The Wind  Review: A Menacing Portrait of Isolation
A folkloric tale of madness, paranoia & things that go bump in the night, The Wind paints a menacing portrait of isolation, loneliness & their overwhelming nature by skilfully utilising its desolate wilderness setting, ominous atmosphere, arresting camerawork, stellar sound design & excellent performances yet the story as a whole fails to realise its true potential due to shortcomings of its own making.
A folkloric tale of madness, paranoia & things that go bump in the night, The Wind is an exquisitely photographed & thoroughly unnerving atmospheric horror that makes terrific use of its desolate wilderness setting to paint a menacing portrait of isolation, loneliness & their overwhelming nature yet fails to deliver the maximum impact due to shortcomings of its own making.
Set in the Western frontier of the late 1800s, the story follows a frontierswoman homesteading with her husband on an untamed land where the wind never stops howling. Isolated from civilization & sensing a sinister presence borne of the land itself, her fears are amplified when the arrival of a newlywed couple on a nearby homestead sets into motion a shocking chain of events.
Directed by Emma Tammi in what’s her directorial debut, The Wind is impressive in bits n pieces as it aptly showcases Tammi’s ability to build an unrelenting aura from minimal resources. But the final print also contains many glaring issues that can be only attributed to her inexperience in the field as she really struggles with how to sequence the events, thus resulting in few confusing moments.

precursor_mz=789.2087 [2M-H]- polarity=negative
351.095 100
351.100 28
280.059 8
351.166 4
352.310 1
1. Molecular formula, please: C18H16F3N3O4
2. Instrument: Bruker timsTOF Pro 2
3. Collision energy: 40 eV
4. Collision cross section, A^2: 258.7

Similar to The Wind – THE HOLE IN THE GROUND  REVIEW: SQUANDERED POTENTIAL
My main gripe with this indie horror is that the non-chronological arrangement of its narrative doesn’t necessarily work in its favor, not to mention that the abrupt & non-stop switching from present events to flashbacks become frustrating real soon. The plot lacks a cohesive structure and the narrative flow isn’t smooth at all. In short, Editing is an absolute mess that fails to streamline the events properly.
On the plus side, the film brims with an overwhelming dread that only intensifies as the plot progresses. The remote location & 19th-century timeline provide just the right environment for the horror to unfurl. Despite the vast surroundings of the west, there is suffocating claustrophobia that lingers over the frames. And as far as performances go, the entire cast chips in with measured inputs, with Caitlin Gerard impressing the most.
Delivering some genuine thrills yet wrapping itself upon an underwhelming note, The Wind is downright chilling when it gets the combinations right but it can also be annoying when it doesn’t. Uplifted by its remote setting, gorgeous landscapes, arresting camerawork, stellar sound design & fab performances but marred down by its perplexing structure, inconsistent editing & fractured storytelling at the same time, The Wind is another entry in the long list of horror films that fell short of realizing their true potential.